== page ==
Ada Abroad: Living and Working in Germany

An online journal recording two years spent as a Fulbright/Pedagogical Exchange Service Teaching Assistant at secondary schools in Germany. (2003-2004 I was in a village near Bautzen; 2004-2005 I will be in Nordrhein-Westfalen.)

Location: Münster, Nordrhein-Westfalen, Germany

I'm an American living in Germany, working as a foreign language assistant at a secondary school. Future plans: getting my Ph.D. (probably in Germanic Linguistics), becoming a professor, living an ethical and meaningful life.

Wednesday, April 06, 2005

The Human Lagoon

I had another interesting bus experience recently.

Last Monday I took the bus to Bautzen. I had just settled into my seat and placed my purse securely inside my backpack when an old lady climbed on board.

This was no ordinary Oma-type. This was a flashback to the Middle Ages.

To give you some idea what I’m talking about, I will now quote a short passage from Patrick Süsskind’s novel Das Parfum. (Translation mine.)

“At the time about which we’re speaking, a stench which is hardly imaginable for us modern people prevailed in the cities. The streets stank of manure, the courtyards stank of urine, the stairwells stank of rotten wood and of rat feces, the kitchens of spoiled cabbage and mutton fat; the unventilated rooms stank of musty dust, the bedrooms of greasy sheets, of damp featherbeds and of the pungent sweet aroma of chamber pots… The people stank of sweat and of unwashed clothes; from their mouths they stank of rotten teeth, from their stomachs of onion juice and from their bodies, if they weren’t all that young anymore, of old cheese and of sour milk and of tumorous diseases… The farmer stank like the priest, the journeyman laborer like the master’s wife, the entire nobility stank, indeed, even the king stank; he stank like a carnivorous animal, and the queen like an old goat, in summer as well as winter.”

This woman reeked. It was obscene. I have never, ever in my entire life been in the presence of a human being who smelled that bad. This was way beyond B.O. This was what happens when you don’t bathe for weeks at a time (judging by the amount of grease build-up in her hair), don’t wash your clothes, and have never so much as looked at a stick of deodorant.

She smelled so bad that the odor wasn’t even identifiable as human. It was greasy, cloyingly sweet, sharp and metallic all at the same time. She didn’t smell like a person; she smelled like a pig farm.

When I related this story to an associate of mine, he commented, “Well, maybe she works on a pig farm.” A perfectly logical comment, but one that makes it painfully apparent that my listener failed to grasp the magnitude of the situation. The lady didn’t smell like someone who’d spent a lot of time on a pig farm, or even like someone who’d just spent the day rolling in manure—she smelled like she WAS a pig farm. Specifically, she smelled as if she were what the hog industry euphemistically refers to as a “lagoon”—a pit full of pig feces the size of an Olympic swimming pool.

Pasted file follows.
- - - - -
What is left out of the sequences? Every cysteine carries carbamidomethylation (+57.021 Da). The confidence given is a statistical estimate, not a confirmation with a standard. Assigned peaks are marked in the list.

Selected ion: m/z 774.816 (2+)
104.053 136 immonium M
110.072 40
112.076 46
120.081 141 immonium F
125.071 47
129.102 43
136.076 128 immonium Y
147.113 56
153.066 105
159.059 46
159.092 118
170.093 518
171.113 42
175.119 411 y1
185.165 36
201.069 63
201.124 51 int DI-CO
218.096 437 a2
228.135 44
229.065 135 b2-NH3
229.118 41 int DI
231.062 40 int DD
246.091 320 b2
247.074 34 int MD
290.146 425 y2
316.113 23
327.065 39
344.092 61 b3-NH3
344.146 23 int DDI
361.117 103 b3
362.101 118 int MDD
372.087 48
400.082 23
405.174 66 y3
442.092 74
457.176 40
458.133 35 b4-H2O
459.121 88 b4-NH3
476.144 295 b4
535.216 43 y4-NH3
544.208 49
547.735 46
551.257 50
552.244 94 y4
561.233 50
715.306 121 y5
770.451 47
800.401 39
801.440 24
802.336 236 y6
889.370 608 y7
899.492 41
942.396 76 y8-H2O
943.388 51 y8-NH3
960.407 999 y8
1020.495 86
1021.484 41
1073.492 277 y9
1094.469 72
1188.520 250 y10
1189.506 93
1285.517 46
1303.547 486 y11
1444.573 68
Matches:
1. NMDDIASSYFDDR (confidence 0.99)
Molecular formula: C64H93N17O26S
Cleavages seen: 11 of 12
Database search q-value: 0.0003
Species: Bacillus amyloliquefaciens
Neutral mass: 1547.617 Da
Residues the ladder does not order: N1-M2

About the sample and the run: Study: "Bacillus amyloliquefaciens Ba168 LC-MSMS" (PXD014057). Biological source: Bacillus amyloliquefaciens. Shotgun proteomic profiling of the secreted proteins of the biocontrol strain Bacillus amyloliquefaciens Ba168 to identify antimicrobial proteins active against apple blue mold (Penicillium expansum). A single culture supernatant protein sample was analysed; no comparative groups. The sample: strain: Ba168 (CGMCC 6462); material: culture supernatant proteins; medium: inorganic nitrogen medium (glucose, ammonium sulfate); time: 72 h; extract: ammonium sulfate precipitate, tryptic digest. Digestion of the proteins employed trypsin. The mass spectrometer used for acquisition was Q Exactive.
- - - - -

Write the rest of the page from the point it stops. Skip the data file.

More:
She sat right behind me.

The little girls at the back of the bus pointed and giggled. I resisted the urge to hold my nose. Partly because I felt sorry for the old woman, who probably had some sort of psychological problem, and partly because I didn’t think it would do any good. Frankly, I’m not sure that a self-contained portable oxygen tank would have done any good.

She got off at the next stop. The bus driver drove with all the doors open for a quarter-mile or so. As I gasped in fresh air, I considered the fact that I will never again have to ponder what medieval peasants smelled like. I know.

(Note to readers: This is not typical. With the exception of some 14-year-old boys—a demographic group not noted for its oustanding personal hygiene—I can count on my hands the number of times I’ve run into Germans with serious odor problems. Contrary to what some Americans who’ve never been abroad think, most Europeans do bathe frequently. When planning a European vacation, there’s really no need to pack a dozen bottles of Febreeze and your own portable oxygen system. Unless, of course, you’ll be spending time on Bus 104 from Bautzen!)


Anonymous Anonymous said...


My eyes watered at the thought of such a person. I live near a pig farm so I have an idea of the stench that you mentioned. All you can hope for is the source of the smell go away quickly or just hold your breath.


5:48 PM  
Anonymous Anonymous said...

Your desciptions provide great visuals so I could really imagine this situation and your need for oxigen. Funny! Mom

10:55 PM  
Anonymous Anonymous said...

i can barely stand the smell of i can't imagine what you went through:)

11:42 PM  
Blogger Ada said...

Judy-- Sorry you have to live near a pig farm... I hope that the wind usually blows in the other direction. There are a lot of pig farms in the Lausitz, too, and sometimes there's a bit too much 'fresh country air' in the village for my taste.

Mom and Christina-- From now on, I think I'll be biking to town!

10:22 AM  
Anonymous Anonymous said...

hope you don't have to bike past any pig farms :)

3:53 AM  
Anonymous Anonymous said...


And I thought some of the prisoners smelled quite ripe...

7:32 PM  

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